Office of the President

Opening Remarks for Convocation 2016

Posted by: Thomas Krise Date: September 10, 2016
Convocation 2016 at PLU

Convocation at PLU, Tuesday, Sept. 6, 2016. (Photo: John Froschauer/PLU)

2016 CONVOCATION | President’s Remarks | September 6, 2016

On behalf of the whole university community, I welcome all new members of the PLU community: students, faculty, staff, administrators, regents, and the voting members of the PLU Corporation.  We’re all delighted that you are part of our family of Lutes.  This ceremony opens our academic year and gives us an opportunity to welcome, especially, our new first year students, transfer students, and graduate students.  

Now it is time, in this convocation, this calling together of the community, for you to be formally inducted into our academic community. This ceremony, with its ritual elements recalling the medieval ceremonies of the first European universities, welcomes you as worthy colleagues.  In addition to your fellow students, seated around you are the faculty, staff, administrators, and regents of PLU, together with elected representatives of the 581 congregations in Region 1 of the Evangelical Lutheran Church in America, who serve in a body called the PLU Corporation, which confirms the members of our governing body, the Board of Regents.  We assemble this distinguished company to welcome you to the serious and noble work of this University—and to pledge our commitment to your success.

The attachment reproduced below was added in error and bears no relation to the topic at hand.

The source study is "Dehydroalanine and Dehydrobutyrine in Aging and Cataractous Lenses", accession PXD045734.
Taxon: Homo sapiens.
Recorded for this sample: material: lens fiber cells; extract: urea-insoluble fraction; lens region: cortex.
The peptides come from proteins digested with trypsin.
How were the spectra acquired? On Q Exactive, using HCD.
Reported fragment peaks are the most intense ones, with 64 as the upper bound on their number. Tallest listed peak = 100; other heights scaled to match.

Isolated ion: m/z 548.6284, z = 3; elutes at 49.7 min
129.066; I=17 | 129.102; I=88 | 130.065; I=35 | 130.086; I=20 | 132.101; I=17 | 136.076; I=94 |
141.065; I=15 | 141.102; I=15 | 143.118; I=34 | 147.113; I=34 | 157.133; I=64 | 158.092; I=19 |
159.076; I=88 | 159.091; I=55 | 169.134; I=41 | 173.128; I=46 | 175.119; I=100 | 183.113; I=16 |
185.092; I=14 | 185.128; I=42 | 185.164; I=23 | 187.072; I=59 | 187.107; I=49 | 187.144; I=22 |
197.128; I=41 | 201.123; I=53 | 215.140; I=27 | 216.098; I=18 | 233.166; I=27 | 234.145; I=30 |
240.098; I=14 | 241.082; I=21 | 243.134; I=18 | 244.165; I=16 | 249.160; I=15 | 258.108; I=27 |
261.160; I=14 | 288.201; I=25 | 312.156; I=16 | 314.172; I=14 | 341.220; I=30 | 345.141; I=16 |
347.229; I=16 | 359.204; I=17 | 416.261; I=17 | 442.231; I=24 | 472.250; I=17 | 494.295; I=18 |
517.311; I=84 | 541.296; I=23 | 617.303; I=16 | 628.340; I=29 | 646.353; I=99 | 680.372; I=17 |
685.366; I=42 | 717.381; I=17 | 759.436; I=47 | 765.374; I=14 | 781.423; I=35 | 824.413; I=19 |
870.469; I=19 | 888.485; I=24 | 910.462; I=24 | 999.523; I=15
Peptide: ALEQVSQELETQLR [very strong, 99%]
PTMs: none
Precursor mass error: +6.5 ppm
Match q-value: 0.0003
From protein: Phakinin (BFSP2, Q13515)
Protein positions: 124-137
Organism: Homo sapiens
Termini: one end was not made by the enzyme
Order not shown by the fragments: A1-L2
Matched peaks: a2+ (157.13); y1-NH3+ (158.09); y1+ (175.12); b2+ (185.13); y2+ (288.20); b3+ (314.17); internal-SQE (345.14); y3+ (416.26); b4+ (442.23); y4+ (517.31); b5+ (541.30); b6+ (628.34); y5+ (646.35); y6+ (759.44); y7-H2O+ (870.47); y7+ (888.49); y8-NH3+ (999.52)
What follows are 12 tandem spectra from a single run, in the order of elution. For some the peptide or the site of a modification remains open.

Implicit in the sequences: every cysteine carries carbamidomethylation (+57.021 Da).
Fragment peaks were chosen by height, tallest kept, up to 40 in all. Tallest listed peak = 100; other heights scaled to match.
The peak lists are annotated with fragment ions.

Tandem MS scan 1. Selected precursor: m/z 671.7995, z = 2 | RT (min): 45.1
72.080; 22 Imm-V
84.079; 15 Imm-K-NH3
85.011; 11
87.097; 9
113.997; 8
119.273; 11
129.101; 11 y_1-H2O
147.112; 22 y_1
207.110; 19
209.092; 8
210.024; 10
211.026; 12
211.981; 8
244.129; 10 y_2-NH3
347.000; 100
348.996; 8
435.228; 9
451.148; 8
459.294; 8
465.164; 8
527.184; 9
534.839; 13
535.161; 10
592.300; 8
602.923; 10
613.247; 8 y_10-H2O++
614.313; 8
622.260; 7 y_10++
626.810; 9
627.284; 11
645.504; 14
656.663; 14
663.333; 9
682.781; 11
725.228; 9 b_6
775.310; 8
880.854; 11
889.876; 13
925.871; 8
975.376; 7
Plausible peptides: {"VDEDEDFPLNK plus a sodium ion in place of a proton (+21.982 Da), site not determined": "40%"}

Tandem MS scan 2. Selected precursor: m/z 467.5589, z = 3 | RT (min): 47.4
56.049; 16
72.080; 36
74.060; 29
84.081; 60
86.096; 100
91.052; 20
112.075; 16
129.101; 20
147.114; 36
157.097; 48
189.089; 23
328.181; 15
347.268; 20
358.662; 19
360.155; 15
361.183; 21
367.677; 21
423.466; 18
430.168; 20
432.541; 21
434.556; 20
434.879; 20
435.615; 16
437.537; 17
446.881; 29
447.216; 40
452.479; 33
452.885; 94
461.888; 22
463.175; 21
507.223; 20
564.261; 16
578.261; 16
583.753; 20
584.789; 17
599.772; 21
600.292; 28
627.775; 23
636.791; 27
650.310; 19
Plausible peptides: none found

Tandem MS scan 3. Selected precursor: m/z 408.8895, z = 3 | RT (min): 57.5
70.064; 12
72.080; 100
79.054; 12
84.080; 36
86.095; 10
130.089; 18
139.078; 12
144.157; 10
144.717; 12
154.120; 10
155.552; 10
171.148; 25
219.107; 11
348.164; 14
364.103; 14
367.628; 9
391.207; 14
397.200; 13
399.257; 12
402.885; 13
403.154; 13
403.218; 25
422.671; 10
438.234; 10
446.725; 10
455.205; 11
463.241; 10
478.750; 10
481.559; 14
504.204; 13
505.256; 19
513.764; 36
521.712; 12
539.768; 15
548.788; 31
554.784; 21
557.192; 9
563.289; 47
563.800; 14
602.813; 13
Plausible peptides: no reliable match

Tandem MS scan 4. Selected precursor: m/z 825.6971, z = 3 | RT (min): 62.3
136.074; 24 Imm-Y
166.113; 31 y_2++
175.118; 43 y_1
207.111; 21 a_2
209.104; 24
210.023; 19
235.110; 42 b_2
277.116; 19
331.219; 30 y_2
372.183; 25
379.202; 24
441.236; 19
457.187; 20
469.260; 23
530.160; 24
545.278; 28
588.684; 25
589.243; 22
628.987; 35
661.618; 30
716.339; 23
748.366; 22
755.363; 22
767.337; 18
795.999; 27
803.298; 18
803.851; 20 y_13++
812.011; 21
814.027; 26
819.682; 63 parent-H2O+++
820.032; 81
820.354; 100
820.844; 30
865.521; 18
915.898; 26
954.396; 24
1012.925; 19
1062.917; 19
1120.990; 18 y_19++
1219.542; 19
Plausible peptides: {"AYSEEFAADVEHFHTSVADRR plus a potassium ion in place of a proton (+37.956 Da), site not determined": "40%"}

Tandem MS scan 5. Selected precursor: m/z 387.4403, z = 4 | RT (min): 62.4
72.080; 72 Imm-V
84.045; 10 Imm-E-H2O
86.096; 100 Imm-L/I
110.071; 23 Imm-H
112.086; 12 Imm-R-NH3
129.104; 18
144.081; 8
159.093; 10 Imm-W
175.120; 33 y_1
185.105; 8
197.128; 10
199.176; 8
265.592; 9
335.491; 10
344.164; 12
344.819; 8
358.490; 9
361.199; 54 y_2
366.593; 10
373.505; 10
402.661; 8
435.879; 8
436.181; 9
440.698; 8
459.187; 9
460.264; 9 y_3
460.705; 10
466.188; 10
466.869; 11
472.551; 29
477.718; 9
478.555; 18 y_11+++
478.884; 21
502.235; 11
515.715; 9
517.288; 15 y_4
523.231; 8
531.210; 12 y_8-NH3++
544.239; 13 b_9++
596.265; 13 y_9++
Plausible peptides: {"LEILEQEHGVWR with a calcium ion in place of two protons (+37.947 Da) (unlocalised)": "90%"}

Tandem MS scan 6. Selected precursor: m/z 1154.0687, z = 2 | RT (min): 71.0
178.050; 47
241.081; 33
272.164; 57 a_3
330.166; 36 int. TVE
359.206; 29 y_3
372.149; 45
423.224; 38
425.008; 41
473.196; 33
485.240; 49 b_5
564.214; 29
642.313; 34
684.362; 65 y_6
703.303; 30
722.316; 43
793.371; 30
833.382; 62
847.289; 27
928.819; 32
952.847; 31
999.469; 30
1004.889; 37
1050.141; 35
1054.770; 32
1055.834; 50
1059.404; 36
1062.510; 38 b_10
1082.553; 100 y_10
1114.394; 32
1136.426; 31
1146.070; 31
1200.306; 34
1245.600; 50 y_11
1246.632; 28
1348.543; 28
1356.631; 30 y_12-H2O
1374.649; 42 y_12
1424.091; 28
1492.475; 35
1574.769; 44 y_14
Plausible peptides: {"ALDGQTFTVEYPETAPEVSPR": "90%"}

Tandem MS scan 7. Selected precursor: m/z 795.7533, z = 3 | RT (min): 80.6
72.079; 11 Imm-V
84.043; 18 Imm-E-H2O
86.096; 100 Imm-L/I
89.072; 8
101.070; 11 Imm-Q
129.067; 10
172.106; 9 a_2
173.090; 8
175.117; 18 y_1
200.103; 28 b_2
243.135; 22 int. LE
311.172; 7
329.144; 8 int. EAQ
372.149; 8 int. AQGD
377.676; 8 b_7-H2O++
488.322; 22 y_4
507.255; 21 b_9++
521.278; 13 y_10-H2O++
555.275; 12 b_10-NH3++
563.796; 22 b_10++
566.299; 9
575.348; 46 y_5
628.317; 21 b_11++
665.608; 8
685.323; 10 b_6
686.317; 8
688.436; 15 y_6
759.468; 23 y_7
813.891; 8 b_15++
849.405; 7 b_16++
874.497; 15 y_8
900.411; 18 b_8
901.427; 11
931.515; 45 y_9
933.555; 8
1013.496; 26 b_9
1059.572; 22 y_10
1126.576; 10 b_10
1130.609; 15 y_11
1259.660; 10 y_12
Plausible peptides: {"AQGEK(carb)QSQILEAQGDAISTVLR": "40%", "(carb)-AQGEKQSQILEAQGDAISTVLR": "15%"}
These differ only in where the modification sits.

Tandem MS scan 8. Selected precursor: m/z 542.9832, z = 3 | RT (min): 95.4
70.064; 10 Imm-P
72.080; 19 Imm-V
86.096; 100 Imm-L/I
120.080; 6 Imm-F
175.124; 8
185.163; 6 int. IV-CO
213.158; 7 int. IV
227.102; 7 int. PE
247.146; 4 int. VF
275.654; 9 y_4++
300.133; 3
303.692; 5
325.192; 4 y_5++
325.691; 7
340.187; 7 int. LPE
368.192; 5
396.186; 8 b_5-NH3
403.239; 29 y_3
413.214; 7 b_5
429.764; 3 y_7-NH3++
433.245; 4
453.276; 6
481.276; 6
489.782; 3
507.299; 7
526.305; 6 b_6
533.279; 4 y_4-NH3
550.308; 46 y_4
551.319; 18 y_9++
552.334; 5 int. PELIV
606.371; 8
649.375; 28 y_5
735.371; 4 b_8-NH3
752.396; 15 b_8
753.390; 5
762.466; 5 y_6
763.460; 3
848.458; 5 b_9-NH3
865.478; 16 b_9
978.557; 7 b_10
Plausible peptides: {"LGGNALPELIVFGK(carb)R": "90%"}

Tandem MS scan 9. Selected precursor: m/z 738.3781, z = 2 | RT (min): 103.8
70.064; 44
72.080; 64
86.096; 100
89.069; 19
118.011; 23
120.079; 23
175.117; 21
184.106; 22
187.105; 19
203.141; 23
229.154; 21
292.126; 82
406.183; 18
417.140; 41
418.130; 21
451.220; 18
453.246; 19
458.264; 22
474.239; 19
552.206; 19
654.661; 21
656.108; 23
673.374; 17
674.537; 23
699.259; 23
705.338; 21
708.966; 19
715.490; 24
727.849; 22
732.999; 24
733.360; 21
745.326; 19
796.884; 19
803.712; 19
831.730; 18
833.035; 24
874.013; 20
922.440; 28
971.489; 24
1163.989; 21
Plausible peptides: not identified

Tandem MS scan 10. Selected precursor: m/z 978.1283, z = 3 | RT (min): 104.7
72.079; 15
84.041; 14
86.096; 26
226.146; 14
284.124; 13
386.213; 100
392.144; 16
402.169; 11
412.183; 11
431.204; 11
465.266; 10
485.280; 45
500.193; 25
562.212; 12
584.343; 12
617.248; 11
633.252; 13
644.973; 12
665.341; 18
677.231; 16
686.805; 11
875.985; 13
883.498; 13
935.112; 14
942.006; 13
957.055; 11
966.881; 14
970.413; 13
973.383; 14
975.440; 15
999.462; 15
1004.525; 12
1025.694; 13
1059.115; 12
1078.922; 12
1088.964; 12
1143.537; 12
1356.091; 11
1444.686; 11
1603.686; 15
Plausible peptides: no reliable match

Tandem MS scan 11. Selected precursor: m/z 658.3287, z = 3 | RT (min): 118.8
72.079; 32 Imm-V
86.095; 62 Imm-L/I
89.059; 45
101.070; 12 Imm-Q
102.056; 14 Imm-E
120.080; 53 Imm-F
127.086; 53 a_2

It is a rite of passage inviting you to subscribe to the mission and common values of this place:  Thoughtful inquiry, service, leadership and care – for other people, for their communities and for the Earth.  The values that have shaped this university – and this region – are vitally present in PLU today.  I hope you will reflect on these values in the months ahead and incorporate their principles into your learning—and your actions.  

I’d like to delve a bit deeper into what we mean by “care for other people and for their communities.”  I expect that all of you have left a community of love and support.  But you will come to realize that this place will become a new community; one that challenges you, yes, but also supports you and helps you grow in ways that you can only imagine now. 

You’ll become part of a community that includes nearly 50,000 alumni scattered over 64 countries around the world.  You’ll also form community with your professors and advisers.  You’ll have the opportunity to work in close collaboration with faculty members…some of you may even have the opportunity to do published research and creative projects with your professors.  But perhaps the most important community is the one you will establish with your fellow students; you’re likely to make friends here that will last a lifetime.  You are now a member of all of these communities – you will forever have a tie to PLU.